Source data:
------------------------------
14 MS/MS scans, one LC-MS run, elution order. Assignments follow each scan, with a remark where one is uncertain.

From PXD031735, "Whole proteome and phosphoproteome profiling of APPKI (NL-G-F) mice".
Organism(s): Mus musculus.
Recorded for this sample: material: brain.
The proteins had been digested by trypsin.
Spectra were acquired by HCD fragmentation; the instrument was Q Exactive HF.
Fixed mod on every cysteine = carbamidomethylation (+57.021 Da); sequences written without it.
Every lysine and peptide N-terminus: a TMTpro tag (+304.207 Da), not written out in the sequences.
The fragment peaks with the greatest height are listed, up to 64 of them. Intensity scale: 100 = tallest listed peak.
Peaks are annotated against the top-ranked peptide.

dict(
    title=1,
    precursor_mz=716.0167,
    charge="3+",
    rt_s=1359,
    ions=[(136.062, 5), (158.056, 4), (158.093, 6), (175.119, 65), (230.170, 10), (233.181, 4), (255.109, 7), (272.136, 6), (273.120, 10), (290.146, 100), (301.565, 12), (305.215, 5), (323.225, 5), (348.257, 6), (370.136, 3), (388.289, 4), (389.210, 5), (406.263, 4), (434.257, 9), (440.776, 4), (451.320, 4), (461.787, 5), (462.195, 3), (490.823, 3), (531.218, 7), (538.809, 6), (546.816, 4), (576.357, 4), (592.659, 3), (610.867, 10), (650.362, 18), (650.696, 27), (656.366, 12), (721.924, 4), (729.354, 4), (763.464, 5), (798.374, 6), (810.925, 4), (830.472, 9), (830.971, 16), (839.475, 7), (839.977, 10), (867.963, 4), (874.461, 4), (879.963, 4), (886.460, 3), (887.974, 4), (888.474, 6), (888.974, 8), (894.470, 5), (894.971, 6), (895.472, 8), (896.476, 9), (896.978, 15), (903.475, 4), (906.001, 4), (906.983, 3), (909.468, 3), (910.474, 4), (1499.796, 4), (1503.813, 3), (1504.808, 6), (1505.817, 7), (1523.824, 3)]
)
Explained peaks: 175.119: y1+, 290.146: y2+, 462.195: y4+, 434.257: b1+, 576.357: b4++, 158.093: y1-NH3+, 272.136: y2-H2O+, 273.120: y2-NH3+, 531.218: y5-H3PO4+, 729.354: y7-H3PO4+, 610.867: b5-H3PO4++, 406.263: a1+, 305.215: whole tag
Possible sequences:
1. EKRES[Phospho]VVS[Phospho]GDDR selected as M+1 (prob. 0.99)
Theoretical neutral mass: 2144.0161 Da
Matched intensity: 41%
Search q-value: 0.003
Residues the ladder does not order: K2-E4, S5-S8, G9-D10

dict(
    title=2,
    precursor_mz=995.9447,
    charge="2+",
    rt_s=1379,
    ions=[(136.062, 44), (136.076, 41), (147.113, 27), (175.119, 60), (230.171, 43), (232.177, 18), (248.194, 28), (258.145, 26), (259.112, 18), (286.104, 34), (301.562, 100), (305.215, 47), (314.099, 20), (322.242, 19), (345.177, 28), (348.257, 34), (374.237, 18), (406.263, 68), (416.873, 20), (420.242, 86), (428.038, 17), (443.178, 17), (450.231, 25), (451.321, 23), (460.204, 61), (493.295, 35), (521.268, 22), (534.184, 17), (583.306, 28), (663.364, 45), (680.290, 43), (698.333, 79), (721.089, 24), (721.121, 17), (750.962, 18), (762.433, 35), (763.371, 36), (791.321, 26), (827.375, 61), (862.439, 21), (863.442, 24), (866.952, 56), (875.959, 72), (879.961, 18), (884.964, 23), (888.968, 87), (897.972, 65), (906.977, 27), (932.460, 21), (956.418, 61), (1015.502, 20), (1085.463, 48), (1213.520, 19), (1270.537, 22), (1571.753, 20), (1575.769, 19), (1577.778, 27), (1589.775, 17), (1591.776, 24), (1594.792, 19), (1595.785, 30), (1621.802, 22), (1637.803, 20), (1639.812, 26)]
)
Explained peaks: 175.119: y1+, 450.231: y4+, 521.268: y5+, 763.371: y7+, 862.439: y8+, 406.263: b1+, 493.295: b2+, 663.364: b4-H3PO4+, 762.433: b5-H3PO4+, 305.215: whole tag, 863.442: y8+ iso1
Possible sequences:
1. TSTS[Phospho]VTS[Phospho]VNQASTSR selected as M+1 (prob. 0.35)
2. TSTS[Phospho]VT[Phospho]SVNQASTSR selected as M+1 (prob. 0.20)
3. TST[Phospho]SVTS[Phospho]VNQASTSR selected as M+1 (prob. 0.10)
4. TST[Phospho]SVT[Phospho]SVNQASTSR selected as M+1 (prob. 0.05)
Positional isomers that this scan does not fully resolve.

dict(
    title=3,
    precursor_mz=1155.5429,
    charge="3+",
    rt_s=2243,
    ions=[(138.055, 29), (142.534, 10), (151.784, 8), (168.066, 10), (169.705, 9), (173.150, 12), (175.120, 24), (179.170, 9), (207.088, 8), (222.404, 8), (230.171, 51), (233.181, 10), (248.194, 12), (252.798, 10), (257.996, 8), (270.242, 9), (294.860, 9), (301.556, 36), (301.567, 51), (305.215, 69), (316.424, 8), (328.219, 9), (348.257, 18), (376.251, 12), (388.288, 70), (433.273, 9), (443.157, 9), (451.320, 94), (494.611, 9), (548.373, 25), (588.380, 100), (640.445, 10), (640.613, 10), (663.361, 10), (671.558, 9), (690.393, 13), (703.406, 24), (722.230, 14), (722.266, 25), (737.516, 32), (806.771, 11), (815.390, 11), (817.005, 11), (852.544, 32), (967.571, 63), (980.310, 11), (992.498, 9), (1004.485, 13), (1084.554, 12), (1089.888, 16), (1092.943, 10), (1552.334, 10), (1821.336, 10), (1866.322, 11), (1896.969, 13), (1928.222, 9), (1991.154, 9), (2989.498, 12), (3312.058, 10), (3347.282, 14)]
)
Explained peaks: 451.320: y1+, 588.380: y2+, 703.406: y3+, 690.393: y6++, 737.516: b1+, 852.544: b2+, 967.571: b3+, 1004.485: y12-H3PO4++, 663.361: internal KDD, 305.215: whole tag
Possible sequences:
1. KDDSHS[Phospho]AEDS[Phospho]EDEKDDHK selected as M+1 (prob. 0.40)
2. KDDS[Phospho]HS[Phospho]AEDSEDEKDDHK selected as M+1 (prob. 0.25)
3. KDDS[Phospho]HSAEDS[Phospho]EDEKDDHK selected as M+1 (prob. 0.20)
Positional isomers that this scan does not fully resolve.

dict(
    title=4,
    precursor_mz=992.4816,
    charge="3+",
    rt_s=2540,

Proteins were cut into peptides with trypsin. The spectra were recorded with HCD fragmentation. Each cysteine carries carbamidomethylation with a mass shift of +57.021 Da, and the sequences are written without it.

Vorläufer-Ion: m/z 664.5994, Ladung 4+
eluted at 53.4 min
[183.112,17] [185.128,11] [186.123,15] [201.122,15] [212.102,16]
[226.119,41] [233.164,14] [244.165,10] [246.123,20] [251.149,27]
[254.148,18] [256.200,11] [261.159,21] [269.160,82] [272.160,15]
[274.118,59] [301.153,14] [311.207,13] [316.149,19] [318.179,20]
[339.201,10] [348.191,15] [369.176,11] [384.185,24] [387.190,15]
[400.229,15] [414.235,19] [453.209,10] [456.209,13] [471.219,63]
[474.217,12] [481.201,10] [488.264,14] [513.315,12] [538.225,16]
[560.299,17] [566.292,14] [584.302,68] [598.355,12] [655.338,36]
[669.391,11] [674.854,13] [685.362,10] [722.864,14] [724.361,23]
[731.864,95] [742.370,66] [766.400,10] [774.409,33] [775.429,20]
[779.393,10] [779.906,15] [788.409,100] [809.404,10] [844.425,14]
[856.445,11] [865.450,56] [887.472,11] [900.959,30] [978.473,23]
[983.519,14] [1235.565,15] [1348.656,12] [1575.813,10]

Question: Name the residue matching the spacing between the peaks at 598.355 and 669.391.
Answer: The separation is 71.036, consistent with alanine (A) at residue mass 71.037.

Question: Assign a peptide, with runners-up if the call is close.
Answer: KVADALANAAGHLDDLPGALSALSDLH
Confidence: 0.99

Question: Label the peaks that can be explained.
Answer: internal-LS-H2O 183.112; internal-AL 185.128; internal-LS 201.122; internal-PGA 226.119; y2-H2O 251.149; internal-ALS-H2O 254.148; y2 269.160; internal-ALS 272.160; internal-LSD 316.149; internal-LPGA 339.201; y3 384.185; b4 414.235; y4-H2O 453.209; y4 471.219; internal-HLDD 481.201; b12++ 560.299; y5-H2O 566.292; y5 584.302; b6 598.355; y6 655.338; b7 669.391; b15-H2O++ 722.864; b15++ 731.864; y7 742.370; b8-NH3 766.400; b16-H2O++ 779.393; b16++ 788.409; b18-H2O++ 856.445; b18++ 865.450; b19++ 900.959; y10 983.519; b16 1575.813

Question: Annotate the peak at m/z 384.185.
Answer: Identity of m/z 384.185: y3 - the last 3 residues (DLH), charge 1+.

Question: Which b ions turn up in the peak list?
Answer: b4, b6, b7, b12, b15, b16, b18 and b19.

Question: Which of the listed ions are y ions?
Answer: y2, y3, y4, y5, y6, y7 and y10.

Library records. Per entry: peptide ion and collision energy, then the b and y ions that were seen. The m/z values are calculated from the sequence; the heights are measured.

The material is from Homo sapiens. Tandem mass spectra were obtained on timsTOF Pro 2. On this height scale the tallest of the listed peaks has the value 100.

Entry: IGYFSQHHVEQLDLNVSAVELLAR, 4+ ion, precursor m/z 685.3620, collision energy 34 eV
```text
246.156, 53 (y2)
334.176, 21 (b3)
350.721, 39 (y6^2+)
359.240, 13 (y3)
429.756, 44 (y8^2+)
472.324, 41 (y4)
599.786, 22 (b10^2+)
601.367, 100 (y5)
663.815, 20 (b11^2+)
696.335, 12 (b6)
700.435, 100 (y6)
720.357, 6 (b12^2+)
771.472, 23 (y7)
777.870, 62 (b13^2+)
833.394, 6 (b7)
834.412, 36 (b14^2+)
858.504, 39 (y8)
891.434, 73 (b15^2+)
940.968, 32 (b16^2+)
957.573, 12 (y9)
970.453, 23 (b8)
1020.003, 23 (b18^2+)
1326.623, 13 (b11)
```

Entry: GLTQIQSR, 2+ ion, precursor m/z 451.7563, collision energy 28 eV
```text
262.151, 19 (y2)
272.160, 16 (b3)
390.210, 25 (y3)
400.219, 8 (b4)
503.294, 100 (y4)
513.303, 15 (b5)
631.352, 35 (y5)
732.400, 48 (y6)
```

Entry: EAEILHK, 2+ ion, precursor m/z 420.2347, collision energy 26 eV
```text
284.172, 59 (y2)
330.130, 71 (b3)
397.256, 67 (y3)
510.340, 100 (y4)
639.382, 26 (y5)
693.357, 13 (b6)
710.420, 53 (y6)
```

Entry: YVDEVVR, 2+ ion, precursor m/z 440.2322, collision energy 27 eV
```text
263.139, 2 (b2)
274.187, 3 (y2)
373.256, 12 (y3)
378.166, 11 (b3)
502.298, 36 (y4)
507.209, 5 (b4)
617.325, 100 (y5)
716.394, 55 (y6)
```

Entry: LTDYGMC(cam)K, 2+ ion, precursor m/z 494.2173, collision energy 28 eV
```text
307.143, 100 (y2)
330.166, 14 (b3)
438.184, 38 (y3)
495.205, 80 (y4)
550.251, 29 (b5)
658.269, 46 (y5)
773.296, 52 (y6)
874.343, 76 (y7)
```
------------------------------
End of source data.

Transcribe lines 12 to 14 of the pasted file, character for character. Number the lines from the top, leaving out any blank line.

    title=1,
    precursor_mz=716.0167,
    charge="3+",